The Federal Communications Commission has voted unanimously against approving Sinclair Broadcast Group's acquisition of Tribune Media Company, likely dooming the merger.

Technically, the commission adopted a Hearing Designation Order that refers the merger to an administrative law judge. Mergers usually don't survive that legal process. Besides referring the merger to a judge, the FCC's other options included denying the merger outright, approving the merger, or approving it with conditions. The unanimous vote to refer the merger to a judge was finalized on Wednesday evening.

Sinclair's problems stem from its plan to divest some stations in order to stay under station ownership limits. FCC Chairman Ajit Pai proposed the designation order on Monday, saying that Sinclair's proposal to divest certain stations "would allow Sinclair to control those stations in practice, even if not in name, in violation of the law."


After Pai's announcement, Sinclair said it would revise its station divestiture plan in an attempt to avoid the referral to a judge. But the FCC was not swayed.


UPDATE: The FCC has released the full order. Here's one of the key parts:

Among these applications were three that, rather than transfer broadcast television licenses in Chicago, Dallas, and Houston directly to Sinclair, proposed to transfer these licenses to other entities. The record raises significant questions as to whether those proposed divestitures were in fact "sham" transactions. By way of example, one application proposed to transfer WGN-TV in Chicago to an individual (Steven Fader) with no prior experience in broadcasting who currently serves as CEO of a company in which Sinclair's executive chairman has a controlling interest. Moreover, Sinclair would have owned most of WGN-TV's assets, and pursuant to a number of agreements, would have been responsible for many aspects of the station's operation. Finally, Fader would have purchased WGN-TV at a price that appeared to be significantly below market value, and Sinclair would have had an option to buy back the station in the future. Such facts raise questions about whether Sinclair was the real party in interest under Commission rules and precedents and attempted to skirt the Commission's broadcast ownership rules. Although these three applications were withdrawn today, material questions remain because the real party-in-interest issue in this case includes a potential element of misrepresentation or lack of candor that may suggest granting other, related applications by the same party would not be in the public interest.
I believe that the phrase, "Screwed the pooch," applies here.

This is so bad that not even Pai can stay bought.

Jeff Bezos: Fire Fred Hiatt

I get that Hiatt has a fetish for putting lying right wingers on the WaPo OP/Ed pages, but we have an explicit call for ethnic cleansing that he just published.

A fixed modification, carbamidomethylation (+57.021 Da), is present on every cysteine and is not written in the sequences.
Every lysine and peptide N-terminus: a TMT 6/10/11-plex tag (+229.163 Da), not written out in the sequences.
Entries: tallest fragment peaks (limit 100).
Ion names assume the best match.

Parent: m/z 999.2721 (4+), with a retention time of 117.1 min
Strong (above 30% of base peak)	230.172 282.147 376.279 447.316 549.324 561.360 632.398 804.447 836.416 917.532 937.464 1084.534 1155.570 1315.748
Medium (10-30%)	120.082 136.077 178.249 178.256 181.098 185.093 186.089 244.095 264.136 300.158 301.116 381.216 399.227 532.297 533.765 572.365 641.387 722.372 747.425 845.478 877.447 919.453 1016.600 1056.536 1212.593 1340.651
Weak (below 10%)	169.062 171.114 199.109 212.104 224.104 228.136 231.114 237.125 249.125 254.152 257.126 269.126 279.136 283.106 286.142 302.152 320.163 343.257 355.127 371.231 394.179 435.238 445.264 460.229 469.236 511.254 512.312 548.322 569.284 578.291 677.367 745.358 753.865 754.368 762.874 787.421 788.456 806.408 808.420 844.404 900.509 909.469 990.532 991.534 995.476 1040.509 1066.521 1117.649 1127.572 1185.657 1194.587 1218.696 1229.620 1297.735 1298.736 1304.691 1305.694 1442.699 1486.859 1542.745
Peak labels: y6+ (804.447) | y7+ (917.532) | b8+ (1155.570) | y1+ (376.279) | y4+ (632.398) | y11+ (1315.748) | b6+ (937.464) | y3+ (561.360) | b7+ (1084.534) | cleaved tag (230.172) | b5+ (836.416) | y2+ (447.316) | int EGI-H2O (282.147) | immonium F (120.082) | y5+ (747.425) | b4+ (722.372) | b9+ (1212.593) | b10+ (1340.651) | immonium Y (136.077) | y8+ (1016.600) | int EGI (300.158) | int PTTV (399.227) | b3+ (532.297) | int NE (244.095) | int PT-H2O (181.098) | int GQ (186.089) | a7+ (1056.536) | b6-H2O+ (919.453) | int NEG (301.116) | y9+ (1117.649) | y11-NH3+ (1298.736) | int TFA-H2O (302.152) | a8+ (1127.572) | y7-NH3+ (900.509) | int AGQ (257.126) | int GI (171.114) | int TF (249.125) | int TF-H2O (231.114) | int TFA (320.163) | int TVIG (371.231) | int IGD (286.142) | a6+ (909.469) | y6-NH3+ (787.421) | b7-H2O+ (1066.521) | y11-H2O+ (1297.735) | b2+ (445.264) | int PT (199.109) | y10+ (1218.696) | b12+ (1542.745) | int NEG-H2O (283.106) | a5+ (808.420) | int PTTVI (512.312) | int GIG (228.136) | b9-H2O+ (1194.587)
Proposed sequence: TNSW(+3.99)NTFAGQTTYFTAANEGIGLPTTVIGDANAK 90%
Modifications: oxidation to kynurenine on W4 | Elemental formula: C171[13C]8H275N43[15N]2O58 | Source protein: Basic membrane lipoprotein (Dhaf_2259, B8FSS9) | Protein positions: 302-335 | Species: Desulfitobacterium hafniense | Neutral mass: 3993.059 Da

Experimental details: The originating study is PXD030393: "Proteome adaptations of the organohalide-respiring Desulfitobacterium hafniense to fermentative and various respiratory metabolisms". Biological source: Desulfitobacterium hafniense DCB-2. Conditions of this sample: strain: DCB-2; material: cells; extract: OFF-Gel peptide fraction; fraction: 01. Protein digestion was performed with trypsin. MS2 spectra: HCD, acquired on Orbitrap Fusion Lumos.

I won't link directly to the article, but you can read analysis here and here.

I will make some notes as to why this is a firing offense.

First, he let the following quote through:
Second, it specifies two criteria for American citizenship: birth or naturalization (i.e., lawful immigration), and being subject to U.S. jurisdiction. We know what the framers of the amendment meant by the latter because they told us. Sen. Lyman Trumbull of Illinois, a principal figure in drafting the amendment, defined “subject to the jurisdiction” as “not owing allegiance to anybody else,” that is, to no other country or tribe. Sen. Jacob Howard of Michigan, a sponsor of the clause, further clarified that the amendment explicitly excludes from citizenship “persons born in the United States who are foreigners, aliens, [or] who belong to the families of ambassadors or foreign ministers.”
Trumbull never said "or", hence the brackets.

By adding the [or] he reverses the meaning of the quote.

In fact, Trumbull explicitly said during the debates on the amendment that the children "Chinese and Gypsies" would "undoubtedly" be citizens, which was tremendously inflammatory at the time.

That's not the reason that Hiatt should be fired though.

Not fact checking the drivel that appears in his section appears to be one of his primary responsibilities, and if it isn't, it clearly is his trademark.

What he should be fired for is letting this to hit the pages of his paper:
It is no wonder that citizens of other countries take advantage of our foolishness. Life is still better here than almost anywhere else, including rising China and relatively prosperous Mexico. The wonder is that we Americans continue to allow our laws to be flouted and our citizenship debased
This is an explicitly racist call to ethnic cleansing, and it crosses a line that never should be crossed. Ever.

Fire him.

Fire him now.

Wake Me up When You Have a Light Saber

No cooling ports either
China is now claiming that they have developed a high power laser weapon with the weight of an assault rifle:
The ZKZM-500 laser assault rifle is classified as being “non-lethal” but produces an energy beam that cannot be seen by the naked eye but can pass through windows and cause the “instant carbonisation” of human skin and tissues.

Ten years ago its capabilities would have been the preserve of sci-fi films, but one laser weapons scientist said the new device is able to “burn through clothes in a split second … If the fabric is flammable, the whole person will be set on fire”.